Morgan Morrow, Junior

em_hdsht-MorganMorrow.jpgSo far my experience at TEAM Lab has been phenomenal. I have learned so much about the “behind the scenes” planning and the various steps it takes to publish a particular educational material. I loved being a part of the process and have really enjoyed the field testing portion of my research experience. It has been a challenge to approach individuals and ask them for their time. It has also been a challenge to probe people for more information that could be beneficial for improving the educational materials and to find the right research that could be informative to individuals, as well as arranging the information in a clear, attractive, and effective manner; encouraging individuals to look at the material. Besides the field-testing it has been interesting to see how many versions TEAM Lab has to revise to get the educational materials just right, to be truly effective for the targeted population. The amount of information that is incorporated, removed, or rearranged from the materials is very impressive. Before I started working with TEAM Lab I never realized how much work goes into the preparation of materials for them to be effective. I have learned that everyone has a different view of things and it takes a lot of time and effort to meet these specific criteria to the best of our abilities. This experience has given me a different perspective and respect for the work that is put into educational materials not only concerning tobacco but other health concerns as well.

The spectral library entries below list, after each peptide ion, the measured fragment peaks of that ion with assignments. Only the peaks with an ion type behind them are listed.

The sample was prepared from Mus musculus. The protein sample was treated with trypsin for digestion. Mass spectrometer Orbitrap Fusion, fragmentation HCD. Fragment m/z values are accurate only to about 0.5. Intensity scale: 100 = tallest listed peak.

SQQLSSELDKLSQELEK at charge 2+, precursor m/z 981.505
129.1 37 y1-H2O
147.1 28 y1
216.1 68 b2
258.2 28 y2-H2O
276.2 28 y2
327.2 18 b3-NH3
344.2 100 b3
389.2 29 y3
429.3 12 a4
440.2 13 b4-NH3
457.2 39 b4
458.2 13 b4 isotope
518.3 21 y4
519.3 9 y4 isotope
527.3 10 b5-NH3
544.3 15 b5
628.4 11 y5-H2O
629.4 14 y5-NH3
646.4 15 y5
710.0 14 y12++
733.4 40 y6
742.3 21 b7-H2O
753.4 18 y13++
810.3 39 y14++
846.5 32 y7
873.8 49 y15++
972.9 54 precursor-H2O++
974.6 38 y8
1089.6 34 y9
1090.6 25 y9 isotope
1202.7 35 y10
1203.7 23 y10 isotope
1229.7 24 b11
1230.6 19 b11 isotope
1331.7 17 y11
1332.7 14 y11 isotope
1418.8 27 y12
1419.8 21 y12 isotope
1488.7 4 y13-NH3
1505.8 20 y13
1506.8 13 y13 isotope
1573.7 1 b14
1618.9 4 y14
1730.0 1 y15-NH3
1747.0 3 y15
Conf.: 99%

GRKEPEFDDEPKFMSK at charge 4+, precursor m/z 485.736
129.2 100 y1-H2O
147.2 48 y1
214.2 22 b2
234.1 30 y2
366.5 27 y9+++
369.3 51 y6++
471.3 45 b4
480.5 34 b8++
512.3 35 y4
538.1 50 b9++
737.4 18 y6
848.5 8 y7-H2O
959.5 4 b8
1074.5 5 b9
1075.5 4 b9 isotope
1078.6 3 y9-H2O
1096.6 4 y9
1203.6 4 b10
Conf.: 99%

I have also enjoyed the interaction and collaboration of the members in TEAM Lab. Everyone has been very supportive of each other, and the dynamitic of the team is phenomenal because of how well everyone interacts with each other. This has taught me that for anything to be successful you need a core group of individuals who are willing to work with and challenge each other to perform at the best of their abilities. Collaboration is key to the success of any group, for no one person could succeed in this job alone. It takes leadership from every individual, but also requires knowing when to follow others to make this a successful team.